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Does Muscle Mass Really Help Fat Loss?


#1

Every so often a new theory on the best way to improve body composition does the rounds. Currently strength training seems to be the holy grail.

The theory is that the more muscle you have the higher your resting metabolism. So if you increase muscle mass you burn more calories even when you are resting.

Is this true?

I'd always assumed it to be. A discussion on the T-Nation fb page got me thinking and researching and I'm beginnning to think the muscle mass makes very little difference.

Increased Resting Metabolic Rate Caloric Burn
Apparently, the majority of our RMR caloric burn comes from function of the brain, heart, liver, kidneys, and lungs. Skeletal muscle only accounts for 20-25% of resting metabolic rate. One pound of muscle burns around 6 calories per day more than one pound of fat. Fat burns 2 calories per day.

So, say you gain 5 pounds of muscle then you'll burn an extra 30 calories per day at rest. If you started out needing to loose 14 pounds you would also loose 9 pounds of fat to reach your goal. That would reduce your RMR caloric burn by 18 calories per day. The net result of that 9lb fat loss and 5lb muscle gain would be 12 calories extra burned per day.

Strength training doesn't burn many calories. So if you're doing predominantly strength training you won't be burning much while you're training either.

Assuming the above is correct (I can share links to my sources if that's OK with the admins?) what, if anything, is the benefit of strength training when it comes to fat loss?

I have some thoughts on this - based upon my own experiences (because I DO think strength training plays a part). Just wondered what others thought?


#2

I often wonder about this as well and have a few ideas (possible bro science) as to why and to what extent strength training plays.
Firstly as you said muscle burns more calories than fat, although not much, the losing 9lbs of fat and gaining 5lbs of muscle would only yield a resting calories burned of just over 1lb of body fat a year, in other words very little.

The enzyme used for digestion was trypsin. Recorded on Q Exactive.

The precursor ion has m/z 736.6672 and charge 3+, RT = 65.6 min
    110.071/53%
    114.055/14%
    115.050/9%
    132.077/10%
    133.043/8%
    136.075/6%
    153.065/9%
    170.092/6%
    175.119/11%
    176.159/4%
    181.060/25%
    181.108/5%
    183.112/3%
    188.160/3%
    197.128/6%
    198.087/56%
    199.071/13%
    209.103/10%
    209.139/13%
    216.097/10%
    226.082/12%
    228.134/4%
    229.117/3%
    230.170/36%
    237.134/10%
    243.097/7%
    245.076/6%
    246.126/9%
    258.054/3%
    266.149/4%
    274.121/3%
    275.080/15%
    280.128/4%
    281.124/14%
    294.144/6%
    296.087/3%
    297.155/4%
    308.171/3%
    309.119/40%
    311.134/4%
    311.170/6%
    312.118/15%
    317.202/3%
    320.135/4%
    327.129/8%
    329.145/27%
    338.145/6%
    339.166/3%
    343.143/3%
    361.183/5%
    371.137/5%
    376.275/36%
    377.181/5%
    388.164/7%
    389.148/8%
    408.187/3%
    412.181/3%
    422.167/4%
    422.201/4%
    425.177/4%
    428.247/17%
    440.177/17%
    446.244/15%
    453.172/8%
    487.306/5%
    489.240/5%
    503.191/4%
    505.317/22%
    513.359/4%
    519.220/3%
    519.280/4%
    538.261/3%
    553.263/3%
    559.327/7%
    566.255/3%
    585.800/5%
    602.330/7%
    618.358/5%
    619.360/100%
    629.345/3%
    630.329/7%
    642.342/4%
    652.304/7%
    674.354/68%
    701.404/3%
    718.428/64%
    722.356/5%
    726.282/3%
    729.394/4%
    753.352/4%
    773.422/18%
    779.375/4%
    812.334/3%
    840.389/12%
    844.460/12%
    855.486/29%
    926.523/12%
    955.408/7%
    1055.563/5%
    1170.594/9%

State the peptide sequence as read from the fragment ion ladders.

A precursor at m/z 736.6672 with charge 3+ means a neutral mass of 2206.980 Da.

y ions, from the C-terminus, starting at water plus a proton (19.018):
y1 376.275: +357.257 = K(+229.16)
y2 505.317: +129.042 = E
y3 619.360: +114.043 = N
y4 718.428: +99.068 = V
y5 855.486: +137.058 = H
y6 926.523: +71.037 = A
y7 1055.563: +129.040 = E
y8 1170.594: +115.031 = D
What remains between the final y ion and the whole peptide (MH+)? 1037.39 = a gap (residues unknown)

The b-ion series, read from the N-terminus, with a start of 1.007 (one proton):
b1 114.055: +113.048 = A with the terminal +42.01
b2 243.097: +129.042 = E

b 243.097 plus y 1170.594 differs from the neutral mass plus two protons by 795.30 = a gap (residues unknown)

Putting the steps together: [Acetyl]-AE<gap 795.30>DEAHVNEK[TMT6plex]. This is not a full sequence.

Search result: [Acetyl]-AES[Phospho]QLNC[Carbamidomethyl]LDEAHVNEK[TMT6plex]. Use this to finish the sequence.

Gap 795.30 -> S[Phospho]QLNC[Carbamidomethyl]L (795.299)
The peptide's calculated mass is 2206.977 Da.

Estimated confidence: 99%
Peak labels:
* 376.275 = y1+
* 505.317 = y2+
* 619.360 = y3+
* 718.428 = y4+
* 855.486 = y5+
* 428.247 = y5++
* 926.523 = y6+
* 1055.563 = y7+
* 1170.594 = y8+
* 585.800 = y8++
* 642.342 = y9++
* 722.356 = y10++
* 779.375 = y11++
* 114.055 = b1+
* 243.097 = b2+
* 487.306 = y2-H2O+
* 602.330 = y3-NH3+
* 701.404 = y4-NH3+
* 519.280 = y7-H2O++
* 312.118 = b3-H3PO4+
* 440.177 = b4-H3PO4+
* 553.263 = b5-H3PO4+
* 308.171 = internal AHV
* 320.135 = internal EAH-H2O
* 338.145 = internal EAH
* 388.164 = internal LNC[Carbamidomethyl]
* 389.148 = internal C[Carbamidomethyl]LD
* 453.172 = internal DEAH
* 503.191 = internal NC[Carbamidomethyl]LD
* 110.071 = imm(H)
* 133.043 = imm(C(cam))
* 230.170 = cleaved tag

But then that extra 5lbs of muscle will actually do far more than just burn a small amount of calories extra a day at resting rate. Firstly with that extra 5lbs of muscle you should be lifting more weight than without it, and in doing so you will burn more calories when actually training. Secondly and this is one I'm not too sure on is the whole oxygen debt thing (think that's the right term), so that number of calories burnt you stated is muscle at rest, but hours after a workout your muscles will still be recovering and burning more energy than they would 'at rest', an idea similar as to why HIIT training is recommended by so many is that one of its benefits is the oxygen debt it produces. Again take this with a pinch of salt as I am definitely no expert and this is just me theorizing.

Your statement that strength training does not burn many calories I would say isn't entirely accurate, yes it may not burn as many as doing that same amount of time spend doing cardio or circuit training etc, but it will still burn a fairly large amount of calories, especially if you're doing big heavy compound lifts, the amount of energy you have to expend is pretty huge, just look at how you feel after doing some heavy singles, doubles or triples with squats or deadlifts with 80-90%, I for one find it wipes me out pretty good.

Lastly, and more of a personal point, is that I would far prefer to do strength training than cardio, which in itself makes it a far better workout as I therefore approach it with more intensity as well as being far more likely to actually commit and perform said workout than skipping it with some pathetic excuse.

Just my take on it, but as I said, I am no expert so this may not be all totally true.


#3

I think you're right about your first point - that stronger muscles let you work harder so you'll tend to burn more calories when you are active. But I don't think that's the whole story because I notice improvements too quickly - my muscle strength won't have increased enough to let me work hard enough to explain the improved body composition. I do think there's something else. Is it increased Growth Hormone Production? Certainly big, whole body exercises is what I feel gives good results. If I broke it down into lots of little exercises I don't see any benefits. But the studies apparently show that there is no significant 'afterburn', so if Growth Hormone is helping it would seem it's not because it causes a higher calorie burn.